Hancock v. Norfolk & Western Railway Co.

32 S.E. 679 | N.C. | 1899

The complaint alleged that the plaintiff, in June, 1898, was an employee of the defendant company, and while acting under orders with other section hands, was engaged in propelling a hand-car to their place of work, in front of a freight train then shifting upon the same track, and that when about 150 yards from the starting point the hand-car *168 ran through an open switch, unperceived by him, and which some brakeman or other employee of the defendant had negligently permitted to remain open, in consequence of which the hand-car ran off the iron rails onto the cross-ties, and he was violently thrown to the ground and dreadfully and permanently injured and disabled.

The answer controverted the injury to the extent alleged in the complaint, and sets up the defense of contributory negligence. Appeal by defendant. The decision of this case depends upon chapter 56, Private Laws 1897, "An act to prescribe the liability of railroads in certain cases." This statute, commonly known as the "Fellow-Servant Act," was ratified 23 February, 1897, and provides:

"Section 1. That any servant or employee of any railroad company operating in this State, who shall suffer injury to his person, or the personal representative of any such servant or employee, who (224) shall have suffered death in the course of his services or employment with said company, by the negligence, carelessness or incompetency of any other servant, employee or agent of the company, or by any defect in the machinery, ways or appliances of the company, shall be entitled to maintain an action against such company.

"Sec. 2. That any contract or agreement, express or implied, made by any employees of said company to waive the benefit of the aforesaid section shall be null and void."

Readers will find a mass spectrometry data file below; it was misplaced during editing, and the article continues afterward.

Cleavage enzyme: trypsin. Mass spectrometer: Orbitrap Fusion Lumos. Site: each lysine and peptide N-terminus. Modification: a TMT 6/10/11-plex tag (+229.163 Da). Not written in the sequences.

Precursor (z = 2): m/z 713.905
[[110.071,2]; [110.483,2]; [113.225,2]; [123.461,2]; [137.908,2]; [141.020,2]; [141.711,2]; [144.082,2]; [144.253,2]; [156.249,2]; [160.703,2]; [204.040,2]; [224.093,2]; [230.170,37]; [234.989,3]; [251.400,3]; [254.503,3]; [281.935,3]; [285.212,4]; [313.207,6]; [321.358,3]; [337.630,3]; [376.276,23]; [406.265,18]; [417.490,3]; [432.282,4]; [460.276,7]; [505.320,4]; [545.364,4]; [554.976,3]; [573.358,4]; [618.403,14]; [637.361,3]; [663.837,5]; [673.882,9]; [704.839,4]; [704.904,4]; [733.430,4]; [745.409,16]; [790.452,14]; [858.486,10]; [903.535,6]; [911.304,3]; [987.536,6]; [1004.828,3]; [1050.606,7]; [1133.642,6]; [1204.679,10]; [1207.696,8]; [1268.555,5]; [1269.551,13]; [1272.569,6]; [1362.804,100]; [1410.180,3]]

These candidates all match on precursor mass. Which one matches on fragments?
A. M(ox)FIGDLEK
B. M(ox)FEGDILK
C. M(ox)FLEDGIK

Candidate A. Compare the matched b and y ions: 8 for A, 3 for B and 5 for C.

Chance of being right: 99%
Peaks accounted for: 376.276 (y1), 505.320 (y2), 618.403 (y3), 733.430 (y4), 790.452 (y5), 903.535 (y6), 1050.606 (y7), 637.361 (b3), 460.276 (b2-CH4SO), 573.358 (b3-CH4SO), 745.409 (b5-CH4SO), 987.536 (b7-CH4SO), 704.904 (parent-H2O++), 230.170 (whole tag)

The plaintiff was injured in the service of the defendant since the ratification of this act. The defendant contends that the injury was caused by the negligence of a fellow-servant of the plaintiff, to wit, a brakeman on the passenger train, in leaving the switch open, where by the hand-car was derailed. Its counsel cites, inter alia, Ponton v. R. R., 51 N.C. 245;Pleasants v. R. R., 121 N.C. 492, and Wright v. R. R., 122 N.C. 852, which sustain the contention that if the injury was thus caused the action could not have been maintained at common law. The defendant excepts as to above statute, which the judge held confers a right of action in such case, because (1) "It is a private act, and as such, under section 264 of The Code of North Carolina, it should have been pleaded. (2) Whether this act is public or private, it is unconstitutional and void when applied in a case like this to fellow-servants of a `railroad company operating in this State,' upon the ground that it undertakes to confer upon servants and employees of such companies separate and exclusive privileges from the rest of the community engaged *169 in similar private employment, which are denied even to servants and employees of railroad construction companies and of street railroads and railroad bridge companies and partnerships operating lumber and mining railroads, since its provisions are confined strictly to railroad companies, and therefore violates Article I, section 7, of the Constitution of the State." (225)